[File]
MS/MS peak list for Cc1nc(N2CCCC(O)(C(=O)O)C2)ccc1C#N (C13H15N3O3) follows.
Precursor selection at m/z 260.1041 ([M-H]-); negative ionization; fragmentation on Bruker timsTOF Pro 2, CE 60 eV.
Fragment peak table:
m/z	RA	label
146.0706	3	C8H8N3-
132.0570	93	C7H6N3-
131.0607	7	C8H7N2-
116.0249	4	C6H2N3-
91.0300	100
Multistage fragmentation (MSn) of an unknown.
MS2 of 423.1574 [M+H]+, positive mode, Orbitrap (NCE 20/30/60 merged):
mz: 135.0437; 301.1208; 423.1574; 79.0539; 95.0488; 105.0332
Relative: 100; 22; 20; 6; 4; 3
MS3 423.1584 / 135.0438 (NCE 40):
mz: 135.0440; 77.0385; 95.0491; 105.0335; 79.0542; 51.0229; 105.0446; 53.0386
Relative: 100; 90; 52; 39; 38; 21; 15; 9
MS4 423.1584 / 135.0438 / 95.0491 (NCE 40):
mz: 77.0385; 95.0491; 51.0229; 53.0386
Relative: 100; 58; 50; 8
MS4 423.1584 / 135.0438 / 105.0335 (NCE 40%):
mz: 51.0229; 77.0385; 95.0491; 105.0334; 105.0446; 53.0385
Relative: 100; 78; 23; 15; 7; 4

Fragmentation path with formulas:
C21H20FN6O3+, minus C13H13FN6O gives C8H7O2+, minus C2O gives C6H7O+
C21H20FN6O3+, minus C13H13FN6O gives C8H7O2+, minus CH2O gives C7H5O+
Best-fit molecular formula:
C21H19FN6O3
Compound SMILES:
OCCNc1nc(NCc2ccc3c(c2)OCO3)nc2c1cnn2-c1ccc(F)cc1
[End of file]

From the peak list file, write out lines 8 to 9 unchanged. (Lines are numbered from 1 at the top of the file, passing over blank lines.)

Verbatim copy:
116.0249	4	C6H2N3-
91.0300	100